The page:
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Review of HOT SHOTS! and HOT SHOTS! PART DEUX (Blu-ray)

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Grade:  C+ and B-
Comedy
Rated PG

With Maverick raking in close to $600 million in total gross and drawing praise from critics and viewers, many fans have started re-watching the original Top Gun. But if you’re also a fan of silly parodies, why stop there? You might as well add the Top Gun parody to your home video library. It’s available with the sequel (Hot Shots! Part Deux) on both domestic and imported Blu-rays.

Hot Shots! (1991) was the first parody Jim Abrahams directed without Jerry and David Zucker after the three parted ways following silly successes like Airplane!, The Naked Gun, and Top Secret! As far as parodies go, you should be warned that none of the three found the same level of success as when they worked as a team. But there are still some laughs to be had. Many of the laughs here come from Lloyd Bridges’ performance as Admiral Tug Benson, who is hilariously clueless and never present, though he’s standing right there. Hot Shots! is mostly a takeoff on Top Gun, but other films that get spoofed include An Officer and a Gentleman, 9 1/2 weeks, Dances with Wolves, Superman, and The Fabulous Baker Boys. And Bridges plays a version of a character fans will recognize from Airplane!

Charlie Sheen does a pretty good job of deadpanning the leather-jacketed, bike-riding role Tom Cruise made famous, with Cary Elwes (The Princess Bride) serving as his main fighter-pilot rival, Kent Gregory. The film follows Harley’s reluctant return to flying—reluctant because, like his father before him, he was responsible for another flier’s death. And things don’t bode well for his new partner, “Dead Meat” (William O’Leary). When things heat up “somewhere in the Mediterranean,” Harley and Kent are picked to join the mission to knock out Saddam Hussein’s nuclear weapons factory, with secondary targets being an accordion factory and a mime school (one of the funnier lines from co-writers Pat Proft and Abrahams). Complicating matters? Harley’s fragile psychological state and an evildoer of the capitalist kind (Efrem Zimbalist, Jr.) who is trying to sabotage the planes for personal gain.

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Review of SWASHBUCKLER (1976) (Blu-ray)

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Grade:  B+
Action-Adventure/Comedy
Rated PG (see below)

Pirates of the Caribbean fans who are looking toward the future and wincing at the prospect of Margot Robbie replacing Johnny Depp might find some comfort in looking backwards. I didn’t know it until I watched this all-region Blu-ray import, but the 1976 pirate movie Swashbucker was an obvious influence on Disney’s theme-park-ride-turned-film-franchise.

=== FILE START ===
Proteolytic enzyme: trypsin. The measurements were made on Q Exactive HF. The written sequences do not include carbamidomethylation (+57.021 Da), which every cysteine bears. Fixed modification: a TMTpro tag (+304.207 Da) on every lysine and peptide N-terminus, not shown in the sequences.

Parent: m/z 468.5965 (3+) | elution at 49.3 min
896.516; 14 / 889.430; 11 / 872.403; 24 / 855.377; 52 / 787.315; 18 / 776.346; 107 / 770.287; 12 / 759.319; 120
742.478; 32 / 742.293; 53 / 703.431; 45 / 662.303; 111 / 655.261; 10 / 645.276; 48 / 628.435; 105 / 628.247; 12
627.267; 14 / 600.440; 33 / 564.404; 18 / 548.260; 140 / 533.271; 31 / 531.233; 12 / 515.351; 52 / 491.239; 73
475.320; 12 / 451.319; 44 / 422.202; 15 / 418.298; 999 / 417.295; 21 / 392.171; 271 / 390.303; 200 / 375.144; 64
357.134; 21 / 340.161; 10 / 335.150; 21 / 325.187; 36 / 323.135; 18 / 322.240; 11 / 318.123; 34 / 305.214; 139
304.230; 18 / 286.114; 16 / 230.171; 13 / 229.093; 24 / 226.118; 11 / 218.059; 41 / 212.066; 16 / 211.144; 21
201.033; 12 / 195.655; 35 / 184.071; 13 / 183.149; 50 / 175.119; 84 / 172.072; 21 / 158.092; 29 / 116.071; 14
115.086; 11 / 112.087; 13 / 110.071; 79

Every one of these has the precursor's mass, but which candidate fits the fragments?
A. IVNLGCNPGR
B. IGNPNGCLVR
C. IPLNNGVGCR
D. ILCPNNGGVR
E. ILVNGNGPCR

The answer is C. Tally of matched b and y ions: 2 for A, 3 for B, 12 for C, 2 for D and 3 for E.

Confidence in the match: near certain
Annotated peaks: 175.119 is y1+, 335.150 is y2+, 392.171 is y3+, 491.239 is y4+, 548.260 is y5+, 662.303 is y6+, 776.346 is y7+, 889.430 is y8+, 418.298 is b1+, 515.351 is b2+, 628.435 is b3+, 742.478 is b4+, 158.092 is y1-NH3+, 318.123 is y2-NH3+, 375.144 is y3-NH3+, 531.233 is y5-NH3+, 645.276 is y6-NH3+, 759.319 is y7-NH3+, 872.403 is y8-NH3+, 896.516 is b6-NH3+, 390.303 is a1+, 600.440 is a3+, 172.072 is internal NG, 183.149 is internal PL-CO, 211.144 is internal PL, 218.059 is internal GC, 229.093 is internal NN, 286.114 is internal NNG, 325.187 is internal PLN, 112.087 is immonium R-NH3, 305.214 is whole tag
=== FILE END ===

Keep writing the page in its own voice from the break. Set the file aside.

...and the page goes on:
The first third of Swashbucker has the same comic tone and breakneck action of the first Pirates of the Caribbean film. The basic premise for the opening scene is here too:  Drums beat as a pirate is about to be hanged. But then a pirate ship comes around the corner, a pirate captain swings onto the hanging platform to rescue his second in command, and as they escape you almost expect one of them to say “You will always remember today as the day you almost caught . . . Nick Debrett, who sails with Captain Ned Lynch.”

Elements of the basic premise and structure are here, too. The kindly and fair governor of Jamaica has been deposed by an ambitious man and now is imprisoned. His daughter would have been as well, had she not fought and escaped. After that the three main characters who interact and drive the film are Jane Barnet (Genevieve Bujold), Nick Debrett (James Earl Jones), and Ned Lynch (Robert Shaw)—just as Disney’s films would depend upon the triangle of Elizabeth Swan, Will Turner, and Jack Sparrow.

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Review of LICORICE PIZZA (Blu-ray combo)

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Grade:  C+/B-
Comedy-Drama
Rated R

Sometimes hype can be the kiss of death. It was for me, as far as Licorice Pizza was concerned. All the way through this self-consciously quirky film from Paul Thomas Anderson (Boogie Nights), I kept getting wannabe Almost Famous vibes but found myself thinking, when is this going to end?

That’s not the reaction I expected, given that the coming-of-age film Licorice Pizza, even at a sprawling 133 minutes, was the darling of the 2022 awards season. It earned Oscar, BAFTA, and Golden Globe nominations for Best Picture and Screenplay and won Best Screenplay at the BAFTAs. Licorice Pizza was also touted as the first MGM picture produced and distributed since Rain Man to earn a BP Oscar nod. Smaller film critics associations loved it too, but I kept wondering if maybe that was proof of how starved everyone has been for another small pebble to make a big splash, as Little Miss Sunshine, Napoleon Dynamite, and Juno did.